In the waning days of the last Virginia General Assembly session, Sen. Wiley F. Mitchell Jr. (R-Alexandria) rose on the Senate floor and asked for an explanation of proposed amendments to the state employee pension law.

As he now recalls it, Mitchell restated the apparent purposes of the bill and asked if a member of the Senate Finance Committee could tell him if the legislation would accomplish any other purposes.

Mitchell said in an interview yesterday that the answer came back from Sen. Hunter B. Andrews (D-Hampton), "No, Senator. you have pretty well described the bill. That's about what it does."

The bill passed handily, but since it did, Mitchell has found that it accomplished more than he thought at the time. Tucked away in the "definitions" section of the bill was an obscure amendment inserted in the House O Delegates, that has the effect of giving legislators pension credits for travel and office allowances they receive while in the General Assembly.

By including their expense allowances in sa addition to their salaries in their pension base, the legislators added about $70 a year to their retirement income for each year of service in the General Assembly or some other state office.

This works out to about $58 a month for a five-term delegate or $70 a month for a three-term seantor.

Mitchell does not believe expense allowances should be counted for retirement income and has introduced a bill for consideration in the upcoming Assembly session that would nullify the benefit. One Sante source familiar with the bill predicted today that it would "set off a nasty, internal fight up here."

"It is ethically wrong and legally poorly advised for the Assembly to treat itself as a special class when it comes to pensions, Mitchell said. "We are supposed to be treated like other state employees in the pension program, but this bill set us up as a special category and on top of that, it applied the benefit retroactively to the beginning of 1977."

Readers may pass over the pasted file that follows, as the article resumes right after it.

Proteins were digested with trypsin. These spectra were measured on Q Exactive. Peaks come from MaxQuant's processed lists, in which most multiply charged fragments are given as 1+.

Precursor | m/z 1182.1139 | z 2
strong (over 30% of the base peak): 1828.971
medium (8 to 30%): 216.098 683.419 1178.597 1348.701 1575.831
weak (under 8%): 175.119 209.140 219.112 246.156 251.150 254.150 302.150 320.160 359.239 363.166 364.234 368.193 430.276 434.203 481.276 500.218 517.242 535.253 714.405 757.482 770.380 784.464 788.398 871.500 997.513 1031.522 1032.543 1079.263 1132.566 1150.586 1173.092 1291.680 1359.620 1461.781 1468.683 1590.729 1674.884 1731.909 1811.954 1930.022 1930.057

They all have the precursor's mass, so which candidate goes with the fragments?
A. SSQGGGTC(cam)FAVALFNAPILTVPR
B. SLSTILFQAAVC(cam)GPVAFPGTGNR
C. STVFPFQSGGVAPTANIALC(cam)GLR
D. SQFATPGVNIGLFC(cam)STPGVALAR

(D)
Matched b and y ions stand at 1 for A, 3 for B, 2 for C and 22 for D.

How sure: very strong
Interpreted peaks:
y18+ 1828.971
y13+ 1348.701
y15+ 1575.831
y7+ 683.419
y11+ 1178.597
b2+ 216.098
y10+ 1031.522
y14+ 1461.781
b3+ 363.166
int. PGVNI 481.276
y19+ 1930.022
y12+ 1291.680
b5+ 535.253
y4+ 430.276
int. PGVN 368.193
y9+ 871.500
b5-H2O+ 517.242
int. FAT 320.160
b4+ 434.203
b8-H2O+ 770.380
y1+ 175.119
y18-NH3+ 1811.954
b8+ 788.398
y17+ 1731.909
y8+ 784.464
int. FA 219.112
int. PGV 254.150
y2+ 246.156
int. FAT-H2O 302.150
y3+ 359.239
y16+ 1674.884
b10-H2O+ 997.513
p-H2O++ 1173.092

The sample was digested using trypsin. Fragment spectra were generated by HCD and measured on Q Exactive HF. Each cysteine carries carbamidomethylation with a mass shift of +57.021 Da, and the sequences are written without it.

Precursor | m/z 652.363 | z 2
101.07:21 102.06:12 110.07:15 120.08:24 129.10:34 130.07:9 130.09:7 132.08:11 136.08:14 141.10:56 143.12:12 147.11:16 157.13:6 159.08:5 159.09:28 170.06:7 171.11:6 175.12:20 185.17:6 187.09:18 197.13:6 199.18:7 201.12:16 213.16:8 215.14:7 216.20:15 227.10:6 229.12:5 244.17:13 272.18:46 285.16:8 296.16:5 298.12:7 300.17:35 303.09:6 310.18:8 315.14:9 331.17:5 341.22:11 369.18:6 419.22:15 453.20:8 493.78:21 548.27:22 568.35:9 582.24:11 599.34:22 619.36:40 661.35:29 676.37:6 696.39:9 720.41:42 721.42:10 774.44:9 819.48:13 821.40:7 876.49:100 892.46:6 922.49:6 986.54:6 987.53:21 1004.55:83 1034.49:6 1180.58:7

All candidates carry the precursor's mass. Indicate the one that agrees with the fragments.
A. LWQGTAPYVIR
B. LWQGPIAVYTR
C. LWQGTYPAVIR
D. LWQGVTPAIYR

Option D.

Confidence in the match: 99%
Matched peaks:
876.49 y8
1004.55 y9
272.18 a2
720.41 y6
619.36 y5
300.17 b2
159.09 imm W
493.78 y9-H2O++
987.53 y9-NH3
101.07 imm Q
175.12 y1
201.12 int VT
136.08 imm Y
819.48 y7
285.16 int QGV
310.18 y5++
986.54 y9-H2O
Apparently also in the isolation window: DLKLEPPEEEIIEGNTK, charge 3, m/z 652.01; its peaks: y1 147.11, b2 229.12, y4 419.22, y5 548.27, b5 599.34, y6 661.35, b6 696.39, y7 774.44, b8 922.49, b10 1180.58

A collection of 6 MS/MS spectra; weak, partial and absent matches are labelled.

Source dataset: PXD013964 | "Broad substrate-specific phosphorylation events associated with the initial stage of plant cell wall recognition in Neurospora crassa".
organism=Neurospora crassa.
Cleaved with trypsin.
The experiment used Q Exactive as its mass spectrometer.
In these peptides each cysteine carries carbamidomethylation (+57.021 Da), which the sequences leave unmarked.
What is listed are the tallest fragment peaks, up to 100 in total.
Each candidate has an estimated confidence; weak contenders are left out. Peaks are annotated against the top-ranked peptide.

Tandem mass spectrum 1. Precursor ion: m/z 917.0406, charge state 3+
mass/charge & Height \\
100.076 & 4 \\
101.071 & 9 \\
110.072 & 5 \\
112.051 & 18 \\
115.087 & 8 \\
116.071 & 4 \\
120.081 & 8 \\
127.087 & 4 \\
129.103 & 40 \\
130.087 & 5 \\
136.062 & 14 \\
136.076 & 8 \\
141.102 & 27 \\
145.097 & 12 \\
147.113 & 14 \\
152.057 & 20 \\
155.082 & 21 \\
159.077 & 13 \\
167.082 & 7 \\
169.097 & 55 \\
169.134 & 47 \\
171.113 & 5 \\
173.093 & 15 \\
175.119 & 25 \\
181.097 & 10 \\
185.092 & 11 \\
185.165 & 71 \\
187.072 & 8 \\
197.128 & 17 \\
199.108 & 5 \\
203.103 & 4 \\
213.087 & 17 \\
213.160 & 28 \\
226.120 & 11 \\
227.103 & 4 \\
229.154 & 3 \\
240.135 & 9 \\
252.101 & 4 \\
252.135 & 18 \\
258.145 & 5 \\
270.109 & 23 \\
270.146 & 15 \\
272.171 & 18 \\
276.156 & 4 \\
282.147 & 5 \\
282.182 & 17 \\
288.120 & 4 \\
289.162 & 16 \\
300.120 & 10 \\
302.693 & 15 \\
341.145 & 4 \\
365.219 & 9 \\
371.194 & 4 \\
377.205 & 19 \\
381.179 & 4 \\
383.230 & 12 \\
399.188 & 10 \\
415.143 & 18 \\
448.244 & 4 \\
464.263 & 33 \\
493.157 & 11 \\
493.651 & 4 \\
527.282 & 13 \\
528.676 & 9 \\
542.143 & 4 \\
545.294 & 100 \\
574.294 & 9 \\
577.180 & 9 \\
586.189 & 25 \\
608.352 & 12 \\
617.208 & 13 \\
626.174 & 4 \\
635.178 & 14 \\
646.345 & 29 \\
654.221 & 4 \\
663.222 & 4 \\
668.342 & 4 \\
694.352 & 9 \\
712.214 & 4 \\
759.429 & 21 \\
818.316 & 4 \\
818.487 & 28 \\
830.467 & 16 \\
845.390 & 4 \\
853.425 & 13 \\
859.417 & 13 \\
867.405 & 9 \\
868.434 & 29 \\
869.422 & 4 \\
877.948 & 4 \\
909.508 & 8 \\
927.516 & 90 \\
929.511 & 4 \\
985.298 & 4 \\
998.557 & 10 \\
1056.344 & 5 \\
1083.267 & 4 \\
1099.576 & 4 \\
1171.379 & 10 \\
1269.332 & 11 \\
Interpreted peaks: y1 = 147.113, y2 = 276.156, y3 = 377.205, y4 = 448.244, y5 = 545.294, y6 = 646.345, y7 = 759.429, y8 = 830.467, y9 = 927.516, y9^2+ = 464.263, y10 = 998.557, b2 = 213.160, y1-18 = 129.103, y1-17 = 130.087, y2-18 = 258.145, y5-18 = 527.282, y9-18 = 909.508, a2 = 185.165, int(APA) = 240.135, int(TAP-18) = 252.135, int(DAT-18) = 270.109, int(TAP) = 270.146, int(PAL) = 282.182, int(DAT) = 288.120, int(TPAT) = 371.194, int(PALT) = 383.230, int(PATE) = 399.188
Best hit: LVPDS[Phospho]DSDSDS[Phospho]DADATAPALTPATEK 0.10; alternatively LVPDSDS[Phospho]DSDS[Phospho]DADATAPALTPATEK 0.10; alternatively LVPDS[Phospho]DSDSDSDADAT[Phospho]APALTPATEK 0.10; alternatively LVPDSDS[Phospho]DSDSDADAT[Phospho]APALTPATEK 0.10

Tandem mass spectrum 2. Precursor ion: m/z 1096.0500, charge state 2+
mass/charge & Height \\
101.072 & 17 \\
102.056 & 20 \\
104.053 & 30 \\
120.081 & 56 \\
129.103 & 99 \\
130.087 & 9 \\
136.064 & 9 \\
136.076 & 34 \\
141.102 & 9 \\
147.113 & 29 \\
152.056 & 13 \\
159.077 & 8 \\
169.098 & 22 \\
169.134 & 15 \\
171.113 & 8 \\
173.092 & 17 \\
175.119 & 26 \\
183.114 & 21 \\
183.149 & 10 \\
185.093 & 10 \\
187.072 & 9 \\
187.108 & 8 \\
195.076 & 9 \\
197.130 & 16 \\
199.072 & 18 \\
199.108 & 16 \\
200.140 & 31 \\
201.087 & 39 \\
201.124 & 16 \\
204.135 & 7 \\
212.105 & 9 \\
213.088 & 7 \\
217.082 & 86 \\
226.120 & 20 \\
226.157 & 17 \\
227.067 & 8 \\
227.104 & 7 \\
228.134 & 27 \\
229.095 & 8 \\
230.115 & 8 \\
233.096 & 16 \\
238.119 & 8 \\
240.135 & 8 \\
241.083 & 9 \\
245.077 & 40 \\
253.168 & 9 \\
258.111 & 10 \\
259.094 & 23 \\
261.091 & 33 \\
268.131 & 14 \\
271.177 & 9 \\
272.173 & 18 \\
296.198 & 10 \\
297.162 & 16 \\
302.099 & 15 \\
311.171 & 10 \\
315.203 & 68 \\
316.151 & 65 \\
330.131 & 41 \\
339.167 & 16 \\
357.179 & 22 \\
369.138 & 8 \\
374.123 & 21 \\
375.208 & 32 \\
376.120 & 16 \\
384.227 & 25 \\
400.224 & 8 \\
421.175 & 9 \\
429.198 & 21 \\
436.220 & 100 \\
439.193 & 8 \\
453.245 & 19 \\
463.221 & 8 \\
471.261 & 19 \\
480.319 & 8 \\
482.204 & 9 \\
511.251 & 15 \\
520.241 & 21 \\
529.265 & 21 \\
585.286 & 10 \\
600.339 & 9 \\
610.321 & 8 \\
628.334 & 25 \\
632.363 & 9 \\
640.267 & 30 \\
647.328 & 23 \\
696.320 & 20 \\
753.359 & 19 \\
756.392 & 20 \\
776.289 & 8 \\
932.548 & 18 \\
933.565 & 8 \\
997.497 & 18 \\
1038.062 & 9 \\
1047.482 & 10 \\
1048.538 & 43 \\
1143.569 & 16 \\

Mitchell's proposal was challenged immediately in an interview by Sen. Edward E. Willey (D-Richmond), the senior member of the Senate, its president pro tem and chairman of its Finance Committee.

"Most states have a special, lucrative retirement system for legislators," he said. "We are treated like regular state employees, but there is no way that most legislators are going to earn the maximum pension benefit even though this is damn near a fulltime job. We just don't serve long enough to get it."

Speaking of Mitchell, Willey said, "If hefeels he is overpaid for his job, then he's not doing his job. Let him sign his checks and send them back to the treasury."

Reminded that Mitchell's bill is aimed at pension credits for expense allowances, not legislators' salaries, Willey replied:

"I don't care what he says. Whatever Sen. Mitchell says, I disagree with it."

It is not the first time that Mitchell, a freshman Republican, and Willey, the senior Democrat, have crossed swords. Toward the end of the 1976 session, Willey ordered Mitchell ot leave a Senate Finance Committee meeting taking final action on the state budget. The chairman said it was opened only to members of the committee.

State law now requires that all committee meetings be open not only to all legislators but also to the public.

Whether intended or not, the pension benefit that Mitchell is seeking to nullify is of special interest to all legislators who plan to retire at the end of their current terms or are defeated in the next round of Assembly elections in 1979.

By making the benefit retroactive to the beginning of 1977, those legislators will be able to apply three full years of expense allowances to their retirement income. Pensions are based on the average income for the highest three years.

All legislators earn a salary of $5,475 a year, plus the expense allowance of $44 a day during legislative sessions and $200 a month when the Assembly is not in session. They also receive $50 a day for attending meetings between sessions.

Like other state employees, they contribute 5 per cent of their compensation to the pension fund. At 65 they receive an annual retirement income of 1.5 per cent of their average salary for the highest three years, multiplied by the years they served in office.